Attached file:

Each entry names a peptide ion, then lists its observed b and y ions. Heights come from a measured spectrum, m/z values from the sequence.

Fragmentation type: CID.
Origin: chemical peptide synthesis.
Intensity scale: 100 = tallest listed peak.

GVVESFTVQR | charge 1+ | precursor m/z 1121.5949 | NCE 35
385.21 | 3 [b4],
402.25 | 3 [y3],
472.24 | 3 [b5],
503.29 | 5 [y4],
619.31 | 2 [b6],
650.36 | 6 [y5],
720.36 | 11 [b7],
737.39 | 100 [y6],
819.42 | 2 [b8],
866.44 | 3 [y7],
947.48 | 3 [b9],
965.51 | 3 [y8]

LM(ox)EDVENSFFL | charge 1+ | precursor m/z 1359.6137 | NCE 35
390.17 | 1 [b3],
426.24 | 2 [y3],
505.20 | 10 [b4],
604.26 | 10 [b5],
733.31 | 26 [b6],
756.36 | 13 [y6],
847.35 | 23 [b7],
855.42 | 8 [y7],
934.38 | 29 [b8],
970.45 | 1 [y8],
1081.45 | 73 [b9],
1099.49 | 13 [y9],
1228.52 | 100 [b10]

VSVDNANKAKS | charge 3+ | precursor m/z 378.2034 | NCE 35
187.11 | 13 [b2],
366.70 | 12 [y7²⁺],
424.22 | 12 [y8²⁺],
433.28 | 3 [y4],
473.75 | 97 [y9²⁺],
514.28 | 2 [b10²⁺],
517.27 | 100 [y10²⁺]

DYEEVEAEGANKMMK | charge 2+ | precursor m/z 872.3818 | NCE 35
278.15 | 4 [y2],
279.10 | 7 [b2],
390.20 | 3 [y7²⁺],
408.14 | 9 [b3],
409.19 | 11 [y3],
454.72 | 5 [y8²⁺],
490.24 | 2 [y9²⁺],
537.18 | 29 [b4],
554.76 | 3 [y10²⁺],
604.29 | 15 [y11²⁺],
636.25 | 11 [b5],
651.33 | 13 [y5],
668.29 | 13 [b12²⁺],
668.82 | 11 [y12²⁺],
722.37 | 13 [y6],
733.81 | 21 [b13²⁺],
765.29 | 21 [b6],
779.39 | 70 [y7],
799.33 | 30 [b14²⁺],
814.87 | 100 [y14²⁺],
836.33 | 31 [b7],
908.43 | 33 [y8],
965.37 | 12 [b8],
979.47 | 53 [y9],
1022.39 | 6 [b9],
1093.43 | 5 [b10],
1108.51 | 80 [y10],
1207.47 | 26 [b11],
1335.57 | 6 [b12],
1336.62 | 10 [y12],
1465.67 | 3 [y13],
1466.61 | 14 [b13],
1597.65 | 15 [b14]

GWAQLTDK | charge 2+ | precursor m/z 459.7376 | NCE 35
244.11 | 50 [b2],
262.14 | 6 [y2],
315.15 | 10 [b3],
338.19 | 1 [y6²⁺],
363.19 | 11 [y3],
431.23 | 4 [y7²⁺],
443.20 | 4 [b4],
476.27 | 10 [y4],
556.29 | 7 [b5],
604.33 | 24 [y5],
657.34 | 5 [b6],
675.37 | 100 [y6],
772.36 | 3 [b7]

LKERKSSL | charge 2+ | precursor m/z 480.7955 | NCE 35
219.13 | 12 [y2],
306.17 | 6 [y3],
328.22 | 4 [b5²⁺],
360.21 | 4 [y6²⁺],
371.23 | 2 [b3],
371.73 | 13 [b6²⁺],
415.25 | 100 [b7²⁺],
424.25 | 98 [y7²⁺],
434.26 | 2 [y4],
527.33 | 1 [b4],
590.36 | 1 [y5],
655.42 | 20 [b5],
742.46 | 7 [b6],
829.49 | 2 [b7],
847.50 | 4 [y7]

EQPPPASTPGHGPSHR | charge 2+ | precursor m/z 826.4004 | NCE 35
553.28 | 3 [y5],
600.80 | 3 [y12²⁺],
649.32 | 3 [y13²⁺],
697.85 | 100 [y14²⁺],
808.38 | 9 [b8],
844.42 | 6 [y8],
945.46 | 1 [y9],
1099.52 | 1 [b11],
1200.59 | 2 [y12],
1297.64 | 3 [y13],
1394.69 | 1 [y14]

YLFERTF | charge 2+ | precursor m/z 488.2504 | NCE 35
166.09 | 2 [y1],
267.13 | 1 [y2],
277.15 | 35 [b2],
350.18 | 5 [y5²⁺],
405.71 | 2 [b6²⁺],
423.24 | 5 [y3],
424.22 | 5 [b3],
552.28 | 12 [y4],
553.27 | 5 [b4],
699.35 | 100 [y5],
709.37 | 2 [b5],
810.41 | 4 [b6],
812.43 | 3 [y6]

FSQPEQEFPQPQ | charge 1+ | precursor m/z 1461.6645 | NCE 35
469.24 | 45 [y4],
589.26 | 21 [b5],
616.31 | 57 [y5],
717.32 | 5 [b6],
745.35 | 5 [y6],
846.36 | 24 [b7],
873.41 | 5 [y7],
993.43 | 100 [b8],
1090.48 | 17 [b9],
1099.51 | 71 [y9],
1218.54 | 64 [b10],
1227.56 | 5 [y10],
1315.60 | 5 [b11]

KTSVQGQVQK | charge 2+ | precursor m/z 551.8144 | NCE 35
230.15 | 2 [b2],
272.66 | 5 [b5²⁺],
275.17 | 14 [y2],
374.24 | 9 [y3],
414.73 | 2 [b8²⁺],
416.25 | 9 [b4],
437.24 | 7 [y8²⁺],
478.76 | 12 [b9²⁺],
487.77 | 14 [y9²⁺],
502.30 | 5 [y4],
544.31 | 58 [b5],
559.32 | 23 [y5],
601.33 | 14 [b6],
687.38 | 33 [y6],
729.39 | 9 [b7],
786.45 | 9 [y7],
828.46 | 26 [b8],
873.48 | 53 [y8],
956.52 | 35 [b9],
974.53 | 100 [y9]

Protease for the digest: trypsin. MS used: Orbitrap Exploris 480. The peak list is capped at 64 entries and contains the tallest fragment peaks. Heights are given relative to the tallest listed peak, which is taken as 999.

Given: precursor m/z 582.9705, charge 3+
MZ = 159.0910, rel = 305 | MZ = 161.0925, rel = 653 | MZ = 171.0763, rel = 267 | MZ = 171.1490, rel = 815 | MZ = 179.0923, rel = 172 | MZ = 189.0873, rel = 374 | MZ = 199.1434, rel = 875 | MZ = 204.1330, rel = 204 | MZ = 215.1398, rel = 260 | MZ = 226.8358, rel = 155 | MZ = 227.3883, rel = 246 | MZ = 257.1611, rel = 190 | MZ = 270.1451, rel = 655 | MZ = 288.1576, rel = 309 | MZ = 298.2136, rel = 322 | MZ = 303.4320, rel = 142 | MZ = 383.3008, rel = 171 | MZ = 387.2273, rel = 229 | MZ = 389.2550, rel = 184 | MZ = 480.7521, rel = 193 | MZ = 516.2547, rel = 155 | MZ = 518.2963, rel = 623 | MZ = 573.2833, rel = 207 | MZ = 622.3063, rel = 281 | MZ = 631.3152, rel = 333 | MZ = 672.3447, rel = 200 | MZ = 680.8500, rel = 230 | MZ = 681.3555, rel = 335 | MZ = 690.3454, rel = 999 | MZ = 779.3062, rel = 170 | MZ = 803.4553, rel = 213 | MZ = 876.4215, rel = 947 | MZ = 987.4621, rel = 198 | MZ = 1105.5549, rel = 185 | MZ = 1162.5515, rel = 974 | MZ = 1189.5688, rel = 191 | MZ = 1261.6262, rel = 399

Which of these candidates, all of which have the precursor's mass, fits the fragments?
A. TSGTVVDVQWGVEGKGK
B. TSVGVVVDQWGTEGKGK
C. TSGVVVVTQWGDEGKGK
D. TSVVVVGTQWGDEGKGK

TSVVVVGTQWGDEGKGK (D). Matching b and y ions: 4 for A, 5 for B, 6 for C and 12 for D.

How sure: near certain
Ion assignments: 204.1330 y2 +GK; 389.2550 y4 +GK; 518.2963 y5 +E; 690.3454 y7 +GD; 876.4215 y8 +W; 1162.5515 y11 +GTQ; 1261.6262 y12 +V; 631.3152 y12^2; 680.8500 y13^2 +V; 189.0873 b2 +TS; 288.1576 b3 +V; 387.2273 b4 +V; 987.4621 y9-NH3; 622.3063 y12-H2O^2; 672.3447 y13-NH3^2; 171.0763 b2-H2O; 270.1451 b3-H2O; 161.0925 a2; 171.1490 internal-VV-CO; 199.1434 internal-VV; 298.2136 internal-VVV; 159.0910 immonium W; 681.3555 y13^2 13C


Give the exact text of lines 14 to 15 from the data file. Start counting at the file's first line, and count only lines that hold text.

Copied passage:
819.42 | 2 [b8],
866.44 | 3 [y7],